ITS A DIARY !
This is a diary, or rather, field notes written up each day, with the latest entry at the top.
To get the full story, start at the bottom entry in the archive, and read upwards.
Then read the current diary entries from the bottom up as well.
Once you've got the full story, just visit and read the new story for the day!
The yellow and pink squiggly lines are two walks we take. The yellow one is the one we usually do. The squigglyness indicates how Madame visits her several important sniffing check-points!
We stop several times to feed the ravens, and you can see where they come from.
If you right-click on the image and open it in a new tab, you can then zoom in to see more details.
Tuesday, 1 December 2009
I am writing this with a very heavy heart.
I had to rush my dear little Madame to the vet this morning, as an emergency. It is Vestibular Disease - she needs to stay in the vet's hospital.
It was such a wonderful early morning. We left the house at 7.30. The sunrise was incredible: dramatic, from deepest red to palest yellow. so beautiful!
There was frost on the grass - and Madame so enjoyed rolling on that grass. It was dry, but the wind came from the Arctic, so it was really cold.
We went across the big field, so Madame could roll to her heart's content.
There were a few raven calls, and as we reached the horse chestnut avenue, we saw four ravens fly high above us, towards the South West. I didn't think we'd see any of them today - but as soon as we came to the little arboretum, there they were, waiting for us.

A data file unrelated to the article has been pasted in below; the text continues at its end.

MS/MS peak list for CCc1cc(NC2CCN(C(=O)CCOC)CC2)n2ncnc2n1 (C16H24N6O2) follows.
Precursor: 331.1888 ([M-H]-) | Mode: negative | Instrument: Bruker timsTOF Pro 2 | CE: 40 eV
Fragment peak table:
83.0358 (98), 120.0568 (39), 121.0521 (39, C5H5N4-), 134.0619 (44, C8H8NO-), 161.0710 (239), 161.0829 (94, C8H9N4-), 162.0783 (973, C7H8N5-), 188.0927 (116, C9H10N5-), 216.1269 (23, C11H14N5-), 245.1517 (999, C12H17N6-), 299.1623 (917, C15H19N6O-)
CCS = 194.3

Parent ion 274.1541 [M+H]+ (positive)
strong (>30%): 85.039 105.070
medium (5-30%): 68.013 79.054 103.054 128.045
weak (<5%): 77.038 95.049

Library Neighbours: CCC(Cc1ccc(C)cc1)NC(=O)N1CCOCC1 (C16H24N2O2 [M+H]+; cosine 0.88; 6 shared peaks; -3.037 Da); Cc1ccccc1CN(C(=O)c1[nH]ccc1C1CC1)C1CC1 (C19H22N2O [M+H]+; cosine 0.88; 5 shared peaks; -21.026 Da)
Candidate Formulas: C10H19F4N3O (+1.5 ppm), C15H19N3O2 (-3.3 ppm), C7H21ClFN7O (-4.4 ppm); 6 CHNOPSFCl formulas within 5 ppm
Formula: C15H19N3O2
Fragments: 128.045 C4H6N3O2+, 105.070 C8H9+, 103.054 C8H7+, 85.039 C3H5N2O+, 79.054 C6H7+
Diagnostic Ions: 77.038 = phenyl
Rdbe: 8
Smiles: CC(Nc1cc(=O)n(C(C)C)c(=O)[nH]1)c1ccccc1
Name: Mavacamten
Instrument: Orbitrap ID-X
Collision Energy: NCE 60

It was again the young pair.
We went through the usual feeding routine, and I found it interesting to see that it is the smaller, slimmer raven who does the snatching.
This raven is still skittish, the other a bit less so, but the bigger raven, who doesn't snatch as much scraps as he can, seems to wait a bit, as if to see if the smaller one wants the scrap, before he takes it.
We went back home along the 'no-more-food' way - one raven followed us. He didn't follow closely, he waited util he saw where we went, and then flew to sit on the shed roof.
I don't know what will happen with my beloved little Madame. I'll be told later today.
If she has to stay in the vet's hospital overnight, then I will go out on my own, to feed the ravens.
I don't know if I'll be able to do this if I have to say good-bye to her tonight.
Keep us in your thoughts.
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